Pilgrims are finding the giant Jamrat Bridge located in Mina as it has contributed to easing hardship and fatigue, which badly affected pilgrims before the bridge was established in 2007.
The construction of the bridge will also end to Jamrat incidents. The bridge has eleven entrances and twelve exits in four directions.
Since it was built, the bridge has witnessed a number of developments after its widening to 40 meters, with two elevations from the eastern and western sides, and downhill next to Aqaba Jamar from the upper floor of the north and south sides for descending pilgrims.
In 1978, the bridge witnessed the addition of reinforced concrete slopes at the beginnings and ends of the bridge to the second level of the Jamaarat on both sides, against the Minor Jamari.
The bridge was enlarged in 1982 through an expansion of 20 meters' width and 120 meters' length from the north side to Minor Jamari.
Additionally, there was a further expansion in 1987 with an increase to 80 meters' width and 520 meters' length, and expansion of the elevation to 40 meters' width and 300 meters in length.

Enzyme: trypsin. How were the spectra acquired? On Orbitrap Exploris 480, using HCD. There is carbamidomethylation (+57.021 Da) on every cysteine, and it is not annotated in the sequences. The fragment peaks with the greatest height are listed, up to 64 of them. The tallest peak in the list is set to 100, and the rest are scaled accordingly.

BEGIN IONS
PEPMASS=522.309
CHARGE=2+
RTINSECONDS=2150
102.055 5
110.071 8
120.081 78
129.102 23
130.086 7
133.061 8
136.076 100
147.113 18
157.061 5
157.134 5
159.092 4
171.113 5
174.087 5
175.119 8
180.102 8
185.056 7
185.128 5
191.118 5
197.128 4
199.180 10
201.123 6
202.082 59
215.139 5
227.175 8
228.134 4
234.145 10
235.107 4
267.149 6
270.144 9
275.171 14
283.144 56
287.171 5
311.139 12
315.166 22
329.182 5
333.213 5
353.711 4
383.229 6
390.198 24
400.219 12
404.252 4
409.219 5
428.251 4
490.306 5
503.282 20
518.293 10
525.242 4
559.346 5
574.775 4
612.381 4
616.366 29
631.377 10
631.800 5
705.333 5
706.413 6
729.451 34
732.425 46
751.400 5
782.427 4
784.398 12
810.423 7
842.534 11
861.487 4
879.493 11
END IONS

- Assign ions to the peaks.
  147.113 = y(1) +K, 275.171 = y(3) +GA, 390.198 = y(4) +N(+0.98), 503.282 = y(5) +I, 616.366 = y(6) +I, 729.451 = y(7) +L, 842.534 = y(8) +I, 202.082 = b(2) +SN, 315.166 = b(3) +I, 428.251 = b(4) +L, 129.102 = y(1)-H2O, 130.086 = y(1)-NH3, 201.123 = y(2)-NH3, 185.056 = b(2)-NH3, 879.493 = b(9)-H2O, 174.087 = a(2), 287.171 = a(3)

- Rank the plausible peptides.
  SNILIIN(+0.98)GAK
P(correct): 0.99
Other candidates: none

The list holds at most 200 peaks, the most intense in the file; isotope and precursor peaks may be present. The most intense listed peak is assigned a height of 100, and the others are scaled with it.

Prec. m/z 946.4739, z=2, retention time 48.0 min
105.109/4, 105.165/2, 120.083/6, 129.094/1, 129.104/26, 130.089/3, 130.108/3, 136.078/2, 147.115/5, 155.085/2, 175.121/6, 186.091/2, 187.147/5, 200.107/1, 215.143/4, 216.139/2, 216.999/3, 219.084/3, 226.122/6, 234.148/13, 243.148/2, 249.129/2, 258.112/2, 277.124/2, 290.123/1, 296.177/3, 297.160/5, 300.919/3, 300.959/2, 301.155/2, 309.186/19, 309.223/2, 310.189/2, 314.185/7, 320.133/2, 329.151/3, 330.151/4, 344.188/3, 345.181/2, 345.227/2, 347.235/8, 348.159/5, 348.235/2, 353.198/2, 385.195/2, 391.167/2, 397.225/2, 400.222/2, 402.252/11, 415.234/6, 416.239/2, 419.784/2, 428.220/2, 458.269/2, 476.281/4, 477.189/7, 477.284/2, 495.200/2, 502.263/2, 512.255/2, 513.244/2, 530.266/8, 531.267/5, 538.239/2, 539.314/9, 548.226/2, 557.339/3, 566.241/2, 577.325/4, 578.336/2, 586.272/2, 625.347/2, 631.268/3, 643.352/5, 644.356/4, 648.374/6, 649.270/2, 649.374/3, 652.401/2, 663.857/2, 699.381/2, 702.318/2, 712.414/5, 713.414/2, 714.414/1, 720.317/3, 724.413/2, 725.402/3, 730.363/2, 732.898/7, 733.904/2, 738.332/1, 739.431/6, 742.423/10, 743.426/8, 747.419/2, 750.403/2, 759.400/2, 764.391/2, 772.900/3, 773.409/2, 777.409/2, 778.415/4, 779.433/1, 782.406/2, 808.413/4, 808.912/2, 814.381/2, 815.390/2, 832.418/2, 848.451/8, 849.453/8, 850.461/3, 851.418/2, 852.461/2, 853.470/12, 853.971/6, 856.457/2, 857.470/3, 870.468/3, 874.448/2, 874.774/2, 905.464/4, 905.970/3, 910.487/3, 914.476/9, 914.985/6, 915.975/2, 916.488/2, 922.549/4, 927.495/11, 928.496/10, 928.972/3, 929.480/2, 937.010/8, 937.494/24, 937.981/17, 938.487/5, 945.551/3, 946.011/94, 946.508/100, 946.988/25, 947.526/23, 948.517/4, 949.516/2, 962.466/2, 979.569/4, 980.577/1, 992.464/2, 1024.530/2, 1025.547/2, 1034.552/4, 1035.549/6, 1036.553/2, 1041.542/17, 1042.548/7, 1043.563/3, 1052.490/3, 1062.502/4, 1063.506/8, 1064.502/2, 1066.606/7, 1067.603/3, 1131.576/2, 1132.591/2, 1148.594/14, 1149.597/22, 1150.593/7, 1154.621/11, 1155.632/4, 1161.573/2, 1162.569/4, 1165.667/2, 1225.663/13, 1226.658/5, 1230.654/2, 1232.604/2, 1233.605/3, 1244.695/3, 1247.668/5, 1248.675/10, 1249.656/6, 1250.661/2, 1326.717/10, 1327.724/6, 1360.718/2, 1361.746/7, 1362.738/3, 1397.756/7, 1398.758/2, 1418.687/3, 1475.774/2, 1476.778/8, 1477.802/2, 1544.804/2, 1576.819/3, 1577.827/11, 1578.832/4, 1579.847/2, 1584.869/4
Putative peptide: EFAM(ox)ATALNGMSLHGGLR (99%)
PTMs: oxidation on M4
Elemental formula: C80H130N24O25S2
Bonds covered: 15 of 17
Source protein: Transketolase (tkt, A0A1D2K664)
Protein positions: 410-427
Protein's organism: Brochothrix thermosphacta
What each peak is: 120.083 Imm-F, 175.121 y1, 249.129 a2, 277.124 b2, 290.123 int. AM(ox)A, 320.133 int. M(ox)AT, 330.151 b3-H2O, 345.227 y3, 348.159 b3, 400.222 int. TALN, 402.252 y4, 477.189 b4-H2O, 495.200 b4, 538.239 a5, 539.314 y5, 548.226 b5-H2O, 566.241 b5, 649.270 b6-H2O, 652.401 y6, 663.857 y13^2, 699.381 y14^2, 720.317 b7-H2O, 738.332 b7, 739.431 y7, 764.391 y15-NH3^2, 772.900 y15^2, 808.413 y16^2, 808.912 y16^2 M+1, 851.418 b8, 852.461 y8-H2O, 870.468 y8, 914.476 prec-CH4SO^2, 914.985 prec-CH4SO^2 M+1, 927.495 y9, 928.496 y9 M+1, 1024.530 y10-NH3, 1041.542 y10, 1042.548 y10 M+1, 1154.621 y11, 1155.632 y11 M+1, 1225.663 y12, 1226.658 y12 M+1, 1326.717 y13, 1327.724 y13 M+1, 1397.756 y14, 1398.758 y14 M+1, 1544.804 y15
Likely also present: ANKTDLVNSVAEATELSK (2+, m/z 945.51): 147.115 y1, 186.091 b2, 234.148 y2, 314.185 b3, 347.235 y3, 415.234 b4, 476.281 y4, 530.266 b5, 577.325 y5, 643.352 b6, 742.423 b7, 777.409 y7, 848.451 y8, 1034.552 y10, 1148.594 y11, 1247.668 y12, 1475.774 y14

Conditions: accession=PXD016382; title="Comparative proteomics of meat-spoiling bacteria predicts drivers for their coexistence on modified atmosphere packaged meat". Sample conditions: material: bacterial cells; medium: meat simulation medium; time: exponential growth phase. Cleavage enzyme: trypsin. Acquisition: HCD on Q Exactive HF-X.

In 1995, there was a process of adjustments at different stages that included the view of the bridge and pilgrims' movement. It was followed by similar adjustments in 2005, that included the structure of the bridge and the adjustment of basins from ring to oval shapes.
Another project of the Jamrat Bridge included the helicopter landing pad for emergencies, in addition to a sophisticated cooling system.
Dr. Salim Bosta, an adviser and expert on crowd management, confirmed that organizing plans of the annual pilgrimage focused on the establishment of an infrastructure for the bridge that can be built up to around 20 floors; this is if Mina is to be used as a housing area for pilgrims during the next ten years.
He pointed out that "The overall pedestrian traffic system in the Jamrat area, its tracks and roads leading to the area, have contributed to the success of the project."